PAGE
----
The account in Judges gives us an extremely clear picture of the depravity of man, that “every intention of the thoughts of his heart [are] only evil continually.”[7] Romans 3:23 doesn’t allow room for any man to believe in his own righteousness as “all have sinned and fallen short of the glory of God.” That last sentence of Judges summed up the Israelites very well, and it does so for us too. We do whatever we would like, we have a natural bend, due to our sinful nature, to obey no one, to make our own rules and worship ourselves along with our pagan Gods (sexual immorality, covetousness, pride, possessions, power, and more). That verse pointed out that Israel had no king over them, and the books following Judges: Ruth, 1 Samuel, and 2 Samuel give the account of King David and his origins. God makes a covenant with David in 2 Samuel 7 that his son (who we know to be Solomon) would be raised up and his kingdom would be established. Just after this, God speaks of this kingdom continuing on and remaining forever, we now know that Jesus is the messiah who would be placed on this forever throne after he died for the sins of the world and was resurrected.

Understanding this very small, yet very sure hope of a savior king that is forshadowed in Judges drives our affections for, and awe of, God to greater heights and depths. The omniscience and omnipotence of God displayed for all to see through the unfolding of Israel’s history is beyond anything we can fully comprehend, yet God gives us a glimpse of His faithful character through it all. Just as God continued to deliver His people throughout their sinfulness, and just as He chose them because of a love beginning in Himself, so He has done with his elect here and now. From eternity past, God saw our rebellious, wicked, and unrepentant hearts. God saw our sinful bend to run headfirst into hell and never choose Him despite our freedom to do so, yet He moved towards us. The all too familiar verse, John 3:16, becomes vastly more glorious when we understand the reality of it, that even though we hated and despised and rejected Him, He initiated an act of redemption for His people because He “so loved the world.” That great love was not initiated by something good in us because we were “dead in our trespasses and sins.”[8] There is no ability or goodness in someone of that state. So this love that began with God is what caused Him to give “his only begotten Son, that whosoever believes in him shall not perish but have eternal life.” This salvation that can be received in Christ, by repentance of sins and belief on His name, is all of God and none of man. No amount of goodness, ability, or deservingness dwells in the heart of man, yet God has chosen to regenerate His people, grant them repentance, and draw them unto Himself in order that they may be covered by the blood of Christ that was shed on the cross. Jesus bore on Himself the sin and the punishment you and I deserve for it and now we may be saved. In step with our savior, and if you have not done so, I urge you to Receive deliverance from your sin as the Israelites received deliverance from their enemies and then live the rest of your life for the glory of Jesus Christ! He calls for each of us to repent of our sin and believe on the name of Jesus Christ for salvation. Do so now while you still can and He will freely give it!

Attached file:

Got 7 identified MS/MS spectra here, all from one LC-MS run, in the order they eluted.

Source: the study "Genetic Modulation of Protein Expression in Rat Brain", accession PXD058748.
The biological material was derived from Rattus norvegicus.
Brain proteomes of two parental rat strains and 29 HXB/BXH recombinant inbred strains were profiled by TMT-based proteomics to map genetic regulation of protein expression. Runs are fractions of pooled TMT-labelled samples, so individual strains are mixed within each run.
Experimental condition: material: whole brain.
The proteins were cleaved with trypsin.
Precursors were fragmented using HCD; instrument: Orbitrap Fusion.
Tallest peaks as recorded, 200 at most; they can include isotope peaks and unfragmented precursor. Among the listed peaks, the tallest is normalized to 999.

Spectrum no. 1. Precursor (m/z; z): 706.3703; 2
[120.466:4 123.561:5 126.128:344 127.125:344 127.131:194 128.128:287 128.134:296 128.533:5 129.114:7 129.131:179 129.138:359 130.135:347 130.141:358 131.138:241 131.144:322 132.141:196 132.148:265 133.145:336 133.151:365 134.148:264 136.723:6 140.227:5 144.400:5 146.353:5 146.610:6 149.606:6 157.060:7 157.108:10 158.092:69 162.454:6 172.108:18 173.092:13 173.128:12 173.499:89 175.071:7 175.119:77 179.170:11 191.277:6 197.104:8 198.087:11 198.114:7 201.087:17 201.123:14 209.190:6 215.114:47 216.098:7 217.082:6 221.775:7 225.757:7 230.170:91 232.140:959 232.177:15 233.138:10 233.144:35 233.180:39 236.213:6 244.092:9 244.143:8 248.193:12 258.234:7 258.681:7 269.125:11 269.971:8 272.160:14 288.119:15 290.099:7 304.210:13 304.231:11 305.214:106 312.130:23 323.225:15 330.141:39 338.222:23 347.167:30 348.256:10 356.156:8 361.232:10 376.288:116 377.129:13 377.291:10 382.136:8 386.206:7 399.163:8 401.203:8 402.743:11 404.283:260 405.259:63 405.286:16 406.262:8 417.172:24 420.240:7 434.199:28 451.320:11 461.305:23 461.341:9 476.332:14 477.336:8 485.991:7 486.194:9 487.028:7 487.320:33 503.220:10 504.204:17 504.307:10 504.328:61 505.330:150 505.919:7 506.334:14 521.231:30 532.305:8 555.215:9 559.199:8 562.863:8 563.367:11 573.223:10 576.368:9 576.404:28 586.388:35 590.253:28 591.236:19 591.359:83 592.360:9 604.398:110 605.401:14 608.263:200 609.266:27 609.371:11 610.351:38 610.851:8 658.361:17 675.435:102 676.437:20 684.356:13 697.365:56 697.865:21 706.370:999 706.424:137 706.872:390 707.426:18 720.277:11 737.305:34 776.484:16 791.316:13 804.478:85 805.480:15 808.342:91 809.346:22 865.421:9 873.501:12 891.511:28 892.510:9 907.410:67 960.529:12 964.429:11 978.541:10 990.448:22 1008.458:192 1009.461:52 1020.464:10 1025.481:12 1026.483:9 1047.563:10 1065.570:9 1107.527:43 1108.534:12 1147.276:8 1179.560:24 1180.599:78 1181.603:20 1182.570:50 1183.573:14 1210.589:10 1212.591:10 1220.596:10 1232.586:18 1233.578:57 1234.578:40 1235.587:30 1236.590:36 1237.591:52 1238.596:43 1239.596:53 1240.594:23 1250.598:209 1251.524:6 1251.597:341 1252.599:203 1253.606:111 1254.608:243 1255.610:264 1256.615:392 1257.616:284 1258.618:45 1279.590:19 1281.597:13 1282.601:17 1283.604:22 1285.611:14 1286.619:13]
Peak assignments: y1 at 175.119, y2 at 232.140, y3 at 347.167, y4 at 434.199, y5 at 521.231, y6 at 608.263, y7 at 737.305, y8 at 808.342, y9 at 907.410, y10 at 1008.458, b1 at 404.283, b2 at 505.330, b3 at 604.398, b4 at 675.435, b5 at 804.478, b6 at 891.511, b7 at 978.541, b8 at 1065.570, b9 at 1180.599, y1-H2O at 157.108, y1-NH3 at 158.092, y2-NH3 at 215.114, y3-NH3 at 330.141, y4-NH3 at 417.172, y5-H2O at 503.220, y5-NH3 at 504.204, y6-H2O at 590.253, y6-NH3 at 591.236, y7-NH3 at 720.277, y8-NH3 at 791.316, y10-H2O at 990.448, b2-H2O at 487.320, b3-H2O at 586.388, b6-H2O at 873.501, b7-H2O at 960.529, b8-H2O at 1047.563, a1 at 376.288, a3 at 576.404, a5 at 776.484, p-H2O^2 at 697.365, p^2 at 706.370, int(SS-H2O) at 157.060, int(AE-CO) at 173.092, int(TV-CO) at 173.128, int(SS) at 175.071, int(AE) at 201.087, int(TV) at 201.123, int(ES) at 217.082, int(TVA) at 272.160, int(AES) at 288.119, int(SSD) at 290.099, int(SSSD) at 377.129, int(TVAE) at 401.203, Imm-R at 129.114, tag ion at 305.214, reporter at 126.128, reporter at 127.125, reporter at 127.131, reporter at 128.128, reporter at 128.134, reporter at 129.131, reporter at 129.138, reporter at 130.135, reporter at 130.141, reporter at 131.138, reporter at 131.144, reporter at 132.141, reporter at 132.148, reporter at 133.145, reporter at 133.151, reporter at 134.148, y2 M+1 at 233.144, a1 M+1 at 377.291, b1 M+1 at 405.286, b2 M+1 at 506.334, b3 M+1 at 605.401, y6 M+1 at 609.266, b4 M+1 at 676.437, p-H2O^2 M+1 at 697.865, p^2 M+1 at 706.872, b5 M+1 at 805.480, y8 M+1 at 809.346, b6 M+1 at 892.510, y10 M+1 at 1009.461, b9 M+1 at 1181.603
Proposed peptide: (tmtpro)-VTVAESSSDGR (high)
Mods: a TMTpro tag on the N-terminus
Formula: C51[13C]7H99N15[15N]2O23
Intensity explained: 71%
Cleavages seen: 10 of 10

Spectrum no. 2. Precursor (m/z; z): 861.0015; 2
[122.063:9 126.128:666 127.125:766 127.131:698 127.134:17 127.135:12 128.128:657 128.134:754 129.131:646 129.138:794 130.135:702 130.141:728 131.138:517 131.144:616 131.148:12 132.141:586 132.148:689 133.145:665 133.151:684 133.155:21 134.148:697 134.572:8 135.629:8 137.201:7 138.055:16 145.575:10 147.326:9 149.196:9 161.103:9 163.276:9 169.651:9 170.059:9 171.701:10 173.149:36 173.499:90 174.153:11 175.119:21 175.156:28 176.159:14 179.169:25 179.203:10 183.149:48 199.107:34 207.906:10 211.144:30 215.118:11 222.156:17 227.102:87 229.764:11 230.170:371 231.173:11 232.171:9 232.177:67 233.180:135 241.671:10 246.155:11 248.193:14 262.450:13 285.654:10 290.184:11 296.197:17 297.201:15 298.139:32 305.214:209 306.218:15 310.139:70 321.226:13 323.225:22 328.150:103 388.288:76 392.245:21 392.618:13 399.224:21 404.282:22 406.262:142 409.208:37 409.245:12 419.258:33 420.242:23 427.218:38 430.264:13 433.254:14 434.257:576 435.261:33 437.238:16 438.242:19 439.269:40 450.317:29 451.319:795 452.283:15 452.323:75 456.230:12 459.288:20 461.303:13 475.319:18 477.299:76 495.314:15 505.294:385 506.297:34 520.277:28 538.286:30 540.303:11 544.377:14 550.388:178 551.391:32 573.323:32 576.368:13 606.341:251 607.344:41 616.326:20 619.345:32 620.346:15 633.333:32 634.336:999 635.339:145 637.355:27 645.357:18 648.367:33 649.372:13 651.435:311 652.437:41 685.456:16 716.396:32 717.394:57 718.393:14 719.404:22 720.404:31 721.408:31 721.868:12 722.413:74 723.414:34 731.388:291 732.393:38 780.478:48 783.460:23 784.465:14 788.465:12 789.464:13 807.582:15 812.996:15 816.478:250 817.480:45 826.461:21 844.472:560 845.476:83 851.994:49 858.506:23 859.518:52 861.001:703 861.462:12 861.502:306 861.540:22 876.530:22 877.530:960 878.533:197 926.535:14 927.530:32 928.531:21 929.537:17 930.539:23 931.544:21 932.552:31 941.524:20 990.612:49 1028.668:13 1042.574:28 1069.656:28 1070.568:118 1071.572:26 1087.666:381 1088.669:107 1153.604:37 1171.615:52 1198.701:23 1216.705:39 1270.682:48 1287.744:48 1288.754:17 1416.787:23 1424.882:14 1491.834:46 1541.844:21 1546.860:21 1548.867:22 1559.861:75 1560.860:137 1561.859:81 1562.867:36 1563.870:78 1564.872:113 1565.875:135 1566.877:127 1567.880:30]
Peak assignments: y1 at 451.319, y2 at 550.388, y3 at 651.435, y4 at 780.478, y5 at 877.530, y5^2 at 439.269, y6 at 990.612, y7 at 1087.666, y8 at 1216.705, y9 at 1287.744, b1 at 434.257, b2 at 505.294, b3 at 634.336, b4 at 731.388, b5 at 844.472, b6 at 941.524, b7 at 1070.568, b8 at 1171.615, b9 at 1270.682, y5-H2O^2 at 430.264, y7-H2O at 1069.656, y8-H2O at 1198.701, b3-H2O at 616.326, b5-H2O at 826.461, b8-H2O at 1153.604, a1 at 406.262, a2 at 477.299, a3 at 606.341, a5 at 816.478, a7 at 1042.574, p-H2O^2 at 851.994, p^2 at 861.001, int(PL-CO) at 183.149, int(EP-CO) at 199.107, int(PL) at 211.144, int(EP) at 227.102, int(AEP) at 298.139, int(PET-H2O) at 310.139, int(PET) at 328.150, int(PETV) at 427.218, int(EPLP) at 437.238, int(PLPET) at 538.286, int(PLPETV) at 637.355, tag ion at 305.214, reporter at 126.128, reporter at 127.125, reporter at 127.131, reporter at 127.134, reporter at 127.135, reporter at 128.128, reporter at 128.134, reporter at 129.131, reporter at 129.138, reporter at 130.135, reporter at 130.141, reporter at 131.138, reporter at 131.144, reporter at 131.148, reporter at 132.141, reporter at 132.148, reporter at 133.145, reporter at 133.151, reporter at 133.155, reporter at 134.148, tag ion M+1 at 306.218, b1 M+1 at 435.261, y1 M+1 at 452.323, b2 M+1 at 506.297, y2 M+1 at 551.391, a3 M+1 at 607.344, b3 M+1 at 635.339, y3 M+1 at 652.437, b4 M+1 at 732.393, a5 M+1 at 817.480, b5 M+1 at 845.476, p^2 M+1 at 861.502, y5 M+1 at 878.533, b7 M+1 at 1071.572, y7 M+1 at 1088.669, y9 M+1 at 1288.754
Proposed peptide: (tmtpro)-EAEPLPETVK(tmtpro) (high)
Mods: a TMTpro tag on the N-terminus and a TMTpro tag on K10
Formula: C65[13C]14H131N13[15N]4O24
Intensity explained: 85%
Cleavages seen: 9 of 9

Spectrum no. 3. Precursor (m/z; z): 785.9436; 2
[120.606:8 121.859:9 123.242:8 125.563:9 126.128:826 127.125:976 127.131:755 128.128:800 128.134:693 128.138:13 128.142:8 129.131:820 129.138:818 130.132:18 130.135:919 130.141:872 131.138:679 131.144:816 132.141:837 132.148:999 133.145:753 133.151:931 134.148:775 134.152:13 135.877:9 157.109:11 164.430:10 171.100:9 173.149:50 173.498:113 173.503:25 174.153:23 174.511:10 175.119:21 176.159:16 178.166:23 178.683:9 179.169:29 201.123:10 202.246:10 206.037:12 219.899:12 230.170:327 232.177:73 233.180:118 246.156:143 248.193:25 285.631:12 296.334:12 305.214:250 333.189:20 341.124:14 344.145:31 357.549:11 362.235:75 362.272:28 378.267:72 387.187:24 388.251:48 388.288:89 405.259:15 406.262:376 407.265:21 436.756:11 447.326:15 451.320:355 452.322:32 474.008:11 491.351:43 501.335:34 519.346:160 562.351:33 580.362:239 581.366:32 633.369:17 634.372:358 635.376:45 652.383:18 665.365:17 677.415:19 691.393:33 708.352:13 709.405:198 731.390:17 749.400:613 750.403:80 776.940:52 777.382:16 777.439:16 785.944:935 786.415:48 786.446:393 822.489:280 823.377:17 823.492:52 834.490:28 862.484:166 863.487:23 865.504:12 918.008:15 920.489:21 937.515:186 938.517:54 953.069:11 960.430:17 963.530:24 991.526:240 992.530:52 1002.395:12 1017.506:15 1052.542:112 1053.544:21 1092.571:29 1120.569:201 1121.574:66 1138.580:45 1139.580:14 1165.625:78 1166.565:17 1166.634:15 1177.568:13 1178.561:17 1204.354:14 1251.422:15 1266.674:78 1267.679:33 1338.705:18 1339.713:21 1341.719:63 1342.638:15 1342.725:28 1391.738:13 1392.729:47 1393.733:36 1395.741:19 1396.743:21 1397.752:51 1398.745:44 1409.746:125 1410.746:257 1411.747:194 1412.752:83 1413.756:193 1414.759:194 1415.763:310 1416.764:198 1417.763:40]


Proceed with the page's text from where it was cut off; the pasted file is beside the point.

“If any man doth ascribe of salvation, even the very least, to the free will of man, he knows nothing of grace, and he has not learnt Jesus Christ aright.” – Martin Luther

 

There is a picture of Christ and His salvation in Joshua Ch. 2, see if you can find it

[1] Judges 2:3

[2] Judges 2:11-12a

[3] Judges 2:15b

[4] Judges 2:19b

[5] Judges 3:21-22

[6] Judges 17:6, 21:25

[7] Genesis 6:5

[8] Ephesians 2:8